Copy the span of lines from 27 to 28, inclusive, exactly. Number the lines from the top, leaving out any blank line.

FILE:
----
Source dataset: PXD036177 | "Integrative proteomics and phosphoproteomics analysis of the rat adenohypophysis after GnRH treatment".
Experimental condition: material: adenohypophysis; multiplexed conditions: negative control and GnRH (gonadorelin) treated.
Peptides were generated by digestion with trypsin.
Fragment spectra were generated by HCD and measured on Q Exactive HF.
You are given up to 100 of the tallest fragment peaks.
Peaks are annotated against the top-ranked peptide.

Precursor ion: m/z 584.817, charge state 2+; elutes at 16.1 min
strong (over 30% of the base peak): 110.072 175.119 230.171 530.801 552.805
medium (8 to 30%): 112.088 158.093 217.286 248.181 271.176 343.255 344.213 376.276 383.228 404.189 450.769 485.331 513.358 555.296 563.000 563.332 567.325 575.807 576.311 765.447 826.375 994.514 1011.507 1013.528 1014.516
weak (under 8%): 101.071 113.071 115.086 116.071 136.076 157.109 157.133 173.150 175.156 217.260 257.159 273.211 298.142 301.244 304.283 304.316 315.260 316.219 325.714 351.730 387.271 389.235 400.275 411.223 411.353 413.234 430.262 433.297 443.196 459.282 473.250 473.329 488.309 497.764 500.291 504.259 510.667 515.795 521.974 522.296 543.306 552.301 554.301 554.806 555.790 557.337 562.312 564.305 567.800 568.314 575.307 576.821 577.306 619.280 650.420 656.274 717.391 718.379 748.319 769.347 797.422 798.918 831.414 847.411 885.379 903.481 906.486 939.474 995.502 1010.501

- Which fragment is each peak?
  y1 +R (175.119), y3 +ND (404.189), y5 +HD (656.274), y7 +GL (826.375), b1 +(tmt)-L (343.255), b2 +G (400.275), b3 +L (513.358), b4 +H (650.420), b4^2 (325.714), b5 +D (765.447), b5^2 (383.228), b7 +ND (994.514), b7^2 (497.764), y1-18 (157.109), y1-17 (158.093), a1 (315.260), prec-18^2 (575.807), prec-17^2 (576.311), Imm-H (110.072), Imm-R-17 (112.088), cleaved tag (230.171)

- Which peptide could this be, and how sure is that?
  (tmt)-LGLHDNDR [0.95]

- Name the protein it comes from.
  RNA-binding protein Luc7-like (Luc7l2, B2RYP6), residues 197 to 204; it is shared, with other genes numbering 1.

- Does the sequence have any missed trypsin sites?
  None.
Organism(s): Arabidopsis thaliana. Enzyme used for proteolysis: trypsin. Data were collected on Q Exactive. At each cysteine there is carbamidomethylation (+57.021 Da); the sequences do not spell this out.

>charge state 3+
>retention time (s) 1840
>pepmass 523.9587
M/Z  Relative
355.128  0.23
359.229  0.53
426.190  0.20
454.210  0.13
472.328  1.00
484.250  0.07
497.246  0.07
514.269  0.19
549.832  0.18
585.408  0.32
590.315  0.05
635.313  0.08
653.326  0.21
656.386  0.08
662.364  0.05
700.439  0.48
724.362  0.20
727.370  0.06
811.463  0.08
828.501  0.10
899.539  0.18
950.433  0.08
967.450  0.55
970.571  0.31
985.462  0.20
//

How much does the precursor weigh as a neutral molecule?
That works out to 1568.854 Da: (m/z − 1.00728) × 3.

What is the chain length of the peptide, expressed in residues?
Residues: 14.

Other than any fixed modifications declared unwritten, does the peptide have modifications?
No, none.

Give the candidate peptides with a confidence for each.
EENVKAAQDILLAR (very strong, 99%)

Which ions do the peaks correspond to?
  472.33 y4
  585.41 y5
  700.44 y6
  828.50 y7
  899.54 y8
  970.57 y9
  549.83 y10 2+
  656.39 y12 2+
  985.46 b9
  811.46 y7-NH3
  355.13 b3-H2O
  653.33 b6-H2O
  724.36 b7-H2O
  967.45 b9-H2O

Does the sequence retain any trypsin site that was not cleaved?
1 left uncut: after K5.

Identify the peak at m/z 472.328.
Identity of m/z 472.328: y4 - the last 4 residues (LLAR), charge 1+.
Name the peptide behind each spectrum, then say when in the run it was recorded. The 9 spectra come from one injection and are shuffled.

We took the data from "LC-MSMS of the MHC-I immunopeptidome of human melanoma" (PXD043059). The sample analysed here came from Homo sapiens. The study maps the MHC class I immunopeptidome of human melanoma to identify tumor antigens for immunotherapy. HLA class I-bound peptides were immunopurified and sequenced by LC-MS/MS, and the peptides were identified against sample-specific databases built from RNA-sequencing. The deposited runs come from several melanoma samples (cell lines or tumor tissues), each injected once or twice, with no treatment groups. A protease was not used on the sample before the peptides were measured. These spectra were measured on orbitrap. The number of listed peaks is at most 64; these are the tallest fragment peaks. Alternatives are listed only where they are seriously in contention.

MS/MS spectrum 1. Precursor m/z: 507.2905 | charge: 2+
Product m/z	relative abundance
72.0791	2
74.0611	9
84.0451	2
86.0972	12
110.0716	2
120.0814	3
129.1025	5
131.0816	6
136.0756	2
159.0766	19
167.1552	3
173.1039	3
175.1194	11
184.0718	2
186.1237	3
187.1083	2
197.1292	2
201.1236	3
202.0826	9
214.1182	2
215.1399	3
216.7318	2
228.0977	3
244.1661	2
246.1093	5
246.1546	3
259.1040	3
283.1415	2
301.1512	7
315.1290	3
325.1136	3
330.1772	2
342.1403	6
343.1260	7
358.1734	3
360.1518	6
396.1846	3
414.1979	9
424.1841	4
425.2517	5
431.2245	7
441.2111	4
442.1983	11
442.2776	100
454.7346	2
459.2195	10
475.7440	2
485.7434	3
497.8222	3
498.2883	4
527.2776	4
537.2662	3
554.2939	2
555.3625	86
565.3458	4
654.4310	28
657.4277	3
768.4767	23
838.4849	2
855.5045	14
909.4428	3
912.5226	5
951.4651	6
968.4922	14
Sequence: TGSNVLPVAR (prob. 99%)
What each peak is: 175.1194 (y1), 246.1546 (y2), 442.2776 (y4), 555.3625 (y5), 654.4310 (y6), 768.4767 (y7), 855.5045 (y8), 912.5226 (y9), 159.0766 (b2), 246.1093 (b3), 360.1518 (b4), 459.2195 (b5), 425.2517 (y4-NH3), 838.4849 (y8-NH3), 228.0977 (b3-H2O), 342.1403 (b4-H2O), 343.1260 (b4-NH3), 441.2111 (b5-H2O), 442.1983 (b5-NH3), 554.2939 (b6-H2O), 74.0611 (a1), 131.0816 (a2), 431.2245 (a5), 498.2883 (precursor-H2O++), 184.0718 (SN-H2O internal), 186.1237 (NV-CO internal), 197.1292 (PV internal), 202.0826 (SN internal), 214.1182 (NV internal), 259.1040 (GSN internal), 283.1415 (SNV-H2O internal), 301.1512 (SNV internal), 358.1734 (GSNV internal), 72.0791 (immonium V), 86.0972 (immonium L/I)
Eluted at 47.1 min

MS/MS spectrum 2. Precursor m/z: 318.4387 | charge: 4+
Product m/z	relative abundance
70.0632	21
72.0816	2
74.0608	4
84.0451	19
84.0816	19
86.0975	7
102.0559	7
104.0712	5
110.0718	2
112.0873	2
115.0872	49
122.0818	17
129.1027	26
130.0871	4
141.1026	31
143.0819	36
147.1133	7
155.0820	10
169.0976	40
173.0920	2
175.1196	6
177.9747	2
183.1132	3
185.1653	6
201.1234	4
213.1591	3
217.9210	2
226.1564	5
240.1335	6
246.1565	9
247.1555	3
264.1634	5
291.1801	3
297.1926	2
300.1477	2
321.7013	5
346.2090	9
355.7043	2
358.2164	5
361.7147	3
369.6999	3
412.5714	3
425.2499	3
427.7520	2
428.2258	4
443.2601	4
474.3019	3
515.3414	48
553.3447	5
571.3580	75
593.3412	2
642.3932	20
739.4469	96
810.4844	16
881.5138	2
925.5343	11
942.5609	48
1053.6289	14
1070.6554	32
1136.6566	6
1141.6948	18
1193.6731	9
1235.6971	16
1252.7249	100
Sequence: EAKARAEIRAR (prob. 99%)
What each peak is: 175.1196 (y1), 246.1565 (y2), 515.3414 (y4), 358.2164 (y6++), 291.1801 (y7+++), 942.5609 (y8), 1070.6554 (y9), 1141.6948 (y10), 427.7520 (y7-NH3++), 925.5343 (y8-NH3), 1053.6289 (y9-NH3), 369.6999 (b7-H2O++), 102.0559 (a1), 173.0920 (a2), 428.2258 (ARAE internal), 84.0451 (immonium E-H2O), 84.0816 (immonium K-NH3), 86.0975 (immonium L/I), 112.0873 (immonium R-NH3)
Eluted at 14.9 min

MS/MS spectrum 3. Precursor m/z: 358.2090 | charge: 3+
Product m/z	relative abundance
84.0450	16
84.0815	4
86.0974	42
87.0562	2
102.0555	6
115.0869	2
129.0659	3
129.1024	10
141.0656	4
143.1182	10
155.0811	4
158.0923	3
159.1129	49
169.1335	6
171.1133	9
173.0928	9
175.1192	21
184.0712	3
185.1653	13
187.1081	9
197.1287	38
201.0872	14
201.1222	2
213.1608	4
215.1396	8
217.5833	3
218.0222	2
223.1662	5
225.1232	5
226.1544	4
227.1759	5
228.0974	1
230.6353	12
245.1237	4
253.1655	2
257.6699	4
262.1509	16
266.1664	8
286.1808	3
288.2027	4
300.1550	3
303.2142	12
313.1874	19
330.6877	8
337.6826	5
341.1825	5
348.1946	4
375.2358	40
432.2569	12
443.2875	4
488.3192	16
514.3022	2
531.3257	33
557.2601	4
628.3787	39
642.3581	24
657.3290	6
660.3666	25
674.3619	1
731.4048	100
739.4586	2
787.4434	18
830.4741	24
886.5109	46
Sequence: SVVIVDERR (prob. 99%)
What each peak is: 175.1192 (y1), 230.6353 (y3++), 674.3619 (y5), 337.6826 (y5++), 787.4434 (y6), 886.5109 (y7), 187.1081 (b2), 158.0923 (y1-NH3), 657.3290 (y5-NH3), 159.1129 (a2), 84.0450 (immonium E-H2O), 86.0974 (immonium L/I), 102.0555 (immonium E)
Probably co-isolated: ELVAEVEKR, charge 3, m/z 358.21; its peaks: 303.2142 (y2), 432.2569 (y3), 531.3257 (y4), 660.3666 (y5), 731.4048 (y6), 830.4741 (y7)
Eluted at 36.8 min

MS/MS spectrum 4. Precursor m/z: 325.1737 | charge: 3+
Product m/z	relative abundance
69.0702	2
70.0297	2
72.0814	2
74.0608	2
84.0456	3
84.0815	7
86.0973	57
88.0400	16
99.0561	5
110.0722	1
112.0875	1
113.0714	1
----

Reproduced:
454.210  0.13
472.328  1.00